Postscript to 'Impact of food aid delays on refugees'
We asked WFP to comment on this article. The comments below were written by Amir Abdulla and members of the
WFP Uganda programme as well as Peter Dijkhuizen of WFP Rome.
The main problem for this refugee programme was the high level of insecurity in the area. This not only affected food
transport and distributions but also limited refugee access to land and the potential to provide for themselves. The 50%
reduction of food referred to in the article was not a "strategy" but rather a "necessity" at the time. WFP had no option
but to make do with a poor food aid pipeline.
It is an imperfect world and WFP rely totally on donors when it comes to food resources. The Uganda protracted relief
operation (PRO) was not popular with donors at a time when there were other high profile emergencies in the region.
Furthermore, some donors, after visiting the north of Uganda decided to withdraw support totally. With hindsight,
WFP believe that the decision to reduce/conserve/stretch scarce resources was an appropriate means of dealing with the
uncertainty that confronted us. Had we provided full rations beyond July 1996, we would have run out of food by
December 1996 and there would have been a six month period in which the refugees would not have received a single
The poor security situation in the settlement also affected agricultural production as it made it difficult for other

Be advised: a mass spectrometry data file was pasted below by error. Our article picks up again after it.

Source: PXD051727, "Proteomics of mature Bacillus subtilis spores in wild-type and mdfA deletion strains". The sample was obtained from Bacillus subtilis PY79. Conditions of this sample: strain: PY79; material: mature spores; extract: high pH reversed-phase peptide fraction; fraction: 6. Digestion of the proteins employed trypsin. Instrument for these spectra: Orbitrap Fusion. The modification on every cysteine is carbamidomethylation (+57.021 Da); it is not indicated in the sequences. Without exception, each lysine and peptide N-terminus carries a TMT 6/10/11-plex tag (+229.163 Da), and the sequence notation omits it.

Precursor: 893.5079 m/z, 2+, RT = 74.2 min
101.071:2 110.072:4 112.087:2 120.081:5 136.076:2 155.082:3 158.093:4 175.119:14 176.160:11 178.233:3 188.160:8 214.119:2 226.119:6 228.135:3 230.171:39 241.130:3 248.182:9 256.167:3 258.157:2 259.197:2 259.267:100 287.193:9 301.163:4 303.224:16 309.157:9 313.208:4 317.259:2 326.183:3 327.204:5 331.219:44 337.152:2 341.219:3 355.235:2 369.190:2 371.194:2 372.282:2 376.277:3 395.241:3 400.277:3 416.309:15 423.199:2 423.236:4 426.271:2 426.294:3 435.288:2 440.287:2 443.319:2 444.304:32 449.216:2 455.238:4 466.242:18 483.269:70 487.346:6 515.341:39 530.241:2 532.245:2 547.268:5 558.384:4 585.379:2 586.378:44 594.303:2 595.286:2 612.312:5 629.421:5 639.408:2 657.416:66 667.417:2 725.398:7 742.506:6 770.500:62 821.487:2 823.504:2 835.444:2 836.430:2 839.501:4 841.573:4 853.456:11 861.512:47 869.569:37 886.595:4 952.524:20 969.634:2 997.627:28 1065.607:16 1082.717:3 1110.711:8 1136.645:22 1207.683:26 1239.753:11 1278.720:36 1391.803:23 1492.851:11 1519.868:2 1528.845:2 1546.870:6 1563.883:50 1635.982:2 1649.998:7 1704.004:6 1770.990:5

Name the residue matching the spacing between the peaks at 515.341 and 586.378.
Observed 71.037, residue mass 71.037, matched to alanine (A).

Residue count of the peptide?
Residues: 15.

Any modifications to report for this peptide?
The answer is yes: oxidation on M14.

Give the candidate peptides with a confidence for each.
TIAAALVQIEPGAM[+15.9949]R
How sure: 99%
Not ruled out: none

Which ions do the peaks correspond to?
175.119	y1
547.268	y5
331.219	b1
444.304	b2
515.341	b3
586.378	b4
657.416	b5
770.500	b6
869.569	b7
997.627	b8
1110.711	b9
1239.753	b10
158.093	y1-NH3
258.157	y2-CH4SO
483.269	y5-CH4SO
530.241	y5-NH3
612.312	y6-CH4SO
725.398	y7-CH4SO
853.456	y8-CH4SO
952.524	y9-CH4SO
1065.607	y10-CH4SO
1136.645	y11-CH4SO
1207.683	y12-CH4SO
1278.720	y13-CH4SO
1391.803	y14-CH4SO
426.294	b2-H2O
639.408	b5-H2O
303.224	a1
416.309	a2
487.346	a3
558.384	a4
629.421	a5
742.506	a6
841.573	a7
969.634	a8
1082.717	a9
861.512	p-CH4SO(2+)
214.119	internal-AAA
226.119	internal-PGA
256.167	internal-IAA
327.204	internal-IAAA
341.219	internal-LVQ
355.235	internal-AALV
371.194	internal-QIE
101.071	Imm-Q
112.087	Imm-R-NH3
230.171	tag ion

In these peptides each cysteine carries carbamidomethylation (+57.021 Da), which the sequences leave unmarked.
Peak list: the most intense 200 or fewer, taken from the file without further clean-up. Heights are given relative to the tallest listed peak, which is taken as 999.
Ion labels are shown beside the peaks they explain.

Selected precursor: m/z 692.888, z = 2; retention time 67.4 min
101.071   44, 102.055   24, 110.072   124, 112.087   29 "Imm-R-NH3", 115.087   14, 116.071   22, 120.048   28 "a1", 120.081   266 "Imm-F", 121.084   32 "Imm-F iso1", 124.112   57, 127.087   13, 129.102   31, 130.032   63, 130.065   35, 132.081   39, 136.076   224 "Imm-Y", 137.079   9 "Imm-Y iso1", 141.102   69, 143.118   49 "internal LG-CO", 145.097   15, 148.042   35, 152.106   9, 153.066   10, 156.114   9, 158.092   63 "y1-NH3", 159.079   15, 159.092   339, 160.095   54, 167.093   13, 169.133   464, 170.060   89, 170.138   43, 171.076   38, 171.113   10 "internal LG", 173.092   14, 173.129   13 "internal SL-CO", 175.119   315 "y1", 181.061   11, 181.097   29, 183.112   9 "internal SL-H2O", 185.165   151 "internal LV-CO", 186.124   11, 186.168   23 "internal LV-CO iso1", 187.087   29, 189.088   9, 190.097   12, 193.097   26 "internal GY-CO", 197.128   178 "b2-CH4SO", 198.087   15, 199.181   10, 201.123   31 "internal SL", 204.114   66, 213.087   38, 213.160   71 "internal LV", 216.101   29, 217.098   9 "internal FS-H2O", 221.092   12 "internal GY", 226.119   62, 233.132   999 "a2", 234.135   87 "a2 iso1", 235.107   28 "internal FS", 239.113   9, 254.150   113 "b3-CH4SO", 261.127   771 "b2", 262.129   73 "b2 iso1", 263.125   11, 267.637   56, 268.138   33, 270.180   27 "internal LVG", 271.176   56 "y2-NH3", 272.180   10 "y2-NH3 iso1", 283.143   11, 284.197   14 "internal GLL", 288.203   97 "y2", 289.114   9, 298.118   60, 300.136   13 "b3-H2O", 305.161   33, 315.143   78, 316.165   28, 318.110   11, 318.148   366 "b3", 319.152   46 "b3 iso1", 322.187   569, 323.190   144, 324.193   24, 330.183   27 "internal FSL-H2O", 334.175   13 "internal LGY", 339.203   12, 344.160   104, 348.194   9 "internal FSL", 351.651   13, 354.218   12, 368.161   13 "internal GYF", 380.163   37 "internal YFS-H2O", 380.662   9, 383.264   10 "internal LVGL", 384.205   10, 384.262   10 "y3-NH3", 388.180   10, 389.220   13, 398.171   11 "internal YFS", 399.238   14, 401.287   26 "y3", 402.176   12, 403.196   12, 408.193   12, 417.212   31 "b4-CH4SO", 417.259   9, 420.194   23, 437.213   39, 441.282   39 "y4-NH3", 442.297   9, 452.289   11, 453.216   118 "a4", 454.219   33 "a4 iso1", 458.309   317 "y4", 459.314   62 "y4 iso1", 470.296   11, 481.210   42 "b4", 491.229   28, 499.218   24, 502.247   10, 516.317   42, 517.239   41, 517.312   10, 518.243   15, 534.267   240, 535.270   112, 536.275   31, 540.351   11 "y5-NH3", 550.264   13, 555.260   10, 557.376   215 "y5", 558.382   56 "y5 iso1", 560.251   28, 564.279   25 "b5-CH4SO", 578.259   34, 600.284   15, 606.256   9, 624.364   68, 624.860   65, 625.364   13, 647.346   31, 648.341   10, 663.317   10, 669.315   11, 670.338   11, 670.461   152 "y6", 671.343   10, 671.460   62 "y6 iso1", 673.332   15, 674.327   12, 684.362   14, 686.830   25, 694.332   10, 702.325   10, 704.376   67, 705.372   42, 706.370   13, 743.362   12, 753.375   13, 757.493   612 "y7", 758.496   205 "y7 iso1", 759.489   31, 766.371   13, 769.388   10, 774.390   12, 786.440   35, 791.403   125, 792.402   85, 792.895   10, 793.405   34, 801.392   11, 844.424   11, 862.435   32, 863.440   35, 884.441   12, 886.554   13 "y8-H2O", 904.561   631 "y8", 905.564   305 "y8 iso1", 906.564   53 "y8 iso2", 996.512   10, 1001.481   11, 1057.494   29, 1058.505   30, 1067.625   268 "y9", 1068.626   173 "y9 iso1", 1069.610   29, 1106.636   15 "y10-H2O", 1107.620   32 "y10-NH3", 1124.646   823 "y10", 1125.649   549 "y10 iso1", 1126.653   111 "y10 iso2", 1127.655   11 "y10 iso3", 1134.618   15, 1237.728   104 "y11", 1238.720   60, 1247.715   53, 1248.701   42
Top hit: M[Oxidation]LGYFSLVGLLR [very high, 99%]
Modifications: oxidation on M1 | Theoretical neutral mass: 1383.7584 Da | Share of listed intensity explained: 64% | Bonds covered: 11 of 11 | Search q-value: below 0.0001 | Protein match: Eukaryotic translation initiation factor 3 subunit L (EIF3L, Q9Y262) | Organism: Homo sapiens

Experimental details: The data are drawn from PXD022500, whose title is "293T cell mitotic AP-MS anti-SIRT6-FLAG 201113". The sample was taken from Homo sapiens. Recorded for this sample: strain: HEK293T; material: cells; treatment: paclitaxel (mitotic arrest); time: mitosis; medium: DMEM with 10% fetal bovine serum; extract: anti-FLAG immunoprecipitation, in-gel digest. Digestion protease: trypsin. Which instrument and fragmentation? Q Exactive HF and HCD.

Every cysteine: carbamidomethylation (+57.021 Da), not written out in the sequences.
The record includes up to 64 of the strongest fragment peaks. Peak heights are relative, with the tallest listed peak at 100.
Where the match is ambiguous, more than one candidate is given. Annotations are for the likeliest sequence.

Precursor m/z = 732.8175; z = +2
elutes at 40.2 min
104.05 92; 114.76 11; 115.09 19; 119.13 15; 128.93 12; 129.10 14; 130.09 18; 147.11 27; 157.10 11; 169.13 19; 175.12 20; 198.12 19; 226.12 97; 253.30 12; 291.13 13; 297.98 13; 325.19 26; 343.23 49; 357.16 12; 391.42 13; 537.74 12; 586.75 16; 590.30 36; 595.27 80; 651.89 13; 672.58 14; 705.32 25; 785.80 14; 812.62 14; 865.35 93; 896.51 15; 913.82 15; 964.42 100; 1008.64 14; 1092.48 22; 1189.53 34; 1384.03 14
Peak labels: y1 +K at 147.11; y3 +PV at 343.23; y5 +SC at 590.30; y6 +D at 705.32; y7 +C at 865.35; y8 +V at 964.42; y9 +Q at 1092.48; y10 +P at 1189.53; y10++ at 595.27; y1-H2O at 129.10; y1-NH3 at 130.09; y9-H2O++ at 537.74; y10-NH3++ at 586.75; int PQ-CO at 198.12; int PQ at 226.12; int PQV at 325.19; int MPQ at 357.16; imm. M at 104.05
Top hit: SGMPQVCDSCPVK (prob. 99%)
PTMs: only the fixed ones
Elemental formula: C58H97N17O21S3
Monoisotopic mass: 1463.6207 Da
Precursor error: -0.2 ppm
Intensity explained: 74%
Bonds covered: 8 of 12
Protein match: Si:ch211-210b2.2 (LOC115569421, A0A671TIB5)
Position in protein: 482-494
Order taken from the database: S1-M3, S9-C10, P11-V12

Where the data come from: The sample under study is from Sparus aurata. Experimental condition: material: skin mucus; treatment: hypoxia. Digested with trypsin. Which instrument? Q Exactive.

agencies to provide necessary agricultural inputs. Had provision of the hybrid seed, the tractors for land clearing/
cultivation and all the agricultural inputs required been feasible, the refugees would not have been so dependent upon
On the matter of providing retrospective rations it is not WFP practice to consider retrospective feeding. While it is
recognised that current nutritional status is based partly on previous food consumption, the practical implications of
making up for past ration shortfalls are too difficult to handle. Our approach is to assess current nutritional status and
where this is adequate to endeavour to provide a full general ration. Where levels of malnutrition are outside normal
ranges we will support selective feeding/medical assistance in addition to basic ration provision.
View the article that this postscript relates to
Taken from Field Exchange Issue 2, August 1997